a second conductive layer, which is comprised of the same material as said first conductive layer, covering the entire surface of said first drain region.
2. A stacked CMOS inverter according to claim 1, wherein said first conductive layer is selected from PtSi (platinum silicide), MoSi (molybodenum silicide), WSi (tungsten silicide), and PdSi (palladium silicide).
3. A stacked CMOS inverter according to claim 1, wherein said first connection electrode means is directly connected to said first conductive layer.
4. A stacked CMOS inverter according to claim 1, wherein said first connection electrode means is directly connected to said second source region.
Description

This application is a continuation of application Ser. No. 485,413, filed Apr. 15, 1983, abandoned.

BACKGROUND OF THE INVENTION

The present invention relates to a stacked complementary metal oxide semiconductor inverter (referred to as a stacked CMOS inverter).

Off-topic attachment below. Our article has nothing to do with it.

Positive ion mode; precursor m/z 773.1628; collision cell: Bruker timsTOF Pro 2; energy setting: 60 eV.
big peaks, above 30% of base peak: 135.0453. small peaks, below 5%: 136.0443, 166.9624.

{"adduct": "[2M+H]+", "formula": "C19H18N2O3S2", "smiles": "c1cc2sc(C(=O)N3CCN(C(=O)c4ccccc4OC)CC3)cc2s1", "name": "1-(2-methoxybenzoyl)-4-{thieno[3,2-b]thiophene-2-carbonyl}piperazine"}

A stacked CMOS inverter with a cross section shown in FIG. 1 has been known. In FIG. 1, a field oxide layer 2 for electrically isolating semiconductor elements one from another is provided on one of the surface regions of a P type silicon substrate 1. An n+ type source region 3 and an n+ type drain region 4, which are electrically isolated from each other, are provided in the land substrate region isolated by the field oxide layer 2. A gate oxide layer 5 is provided on the surface of the substrate region located between the source and drain regions. A gate electrode 6 is laid over the gate oxide layer 5. The surfaces of the gate electrode 6, the source region 3 and the drain region 4 are covered with a CVD-SiO2 layer 7. The SiO2 layer 7 on the surface of the gate electrode 6 serves as a gate oxide layer of a p-channel MOS transistor to be described later. A through-hole 8 is formed in a part of a region of the CVD-SiO2 layer 7, which faces the source region 3. A polycrystalline silicon layer 9 is provided laying over the gate electrode 6, at least a portion of the source region 3, and the drain region 4. A portion of the polycrystalline silicon layer 9, which is located facing the gate electrode 6, is formed as an electrical isolating layer. A portion of the same, which faces the source region 3, is used as a p30 source region 10. A portion of the same confronts a p30 drain region 11. The p30 source region 10 is in contact with the n+ source region 3 through the through-hole 8 of the CVD-SiO2 layer 7. The entire surface of the semiconductor device of FIG. 1 containing the polycrystalline silicon layer 9 is covered with an interlayer insulation layer 12 made of CVD-SiO2 layer. An aluminium interconnection electrode 14 (power source electrode), which comes in contact with the n+ drain region 4 through a contact hole 13 passing through the interlayer 12 and the CVD-SiO2 layer 7, is formed on the insulation layer 12. Also formed on the insulation layer 12 is another aluminium interconnection electrode 15 (the other power source electrode) connected to the p30 drain region 11 through the contact hole 13 passing through the insulation layer 12. Another aluminium connection electrode 16 (signal output electrode) is further formed on the insulation layer 12 and is connected to the p30 source region 10 through a contact hole 13 passing through the insulation layer 12. The CMOS inverter thus structured contains an n-channel MOS transistor formed in the semiconductor substrate 1, a p-channel MOS transistor formed by the polycrystalline silicon layer 9 layered through an insulation layer over the n-channel MOS transistor, the gate electrode 6 being commonly used for the n-channel MOS transistor and the p-channel MOS transistor.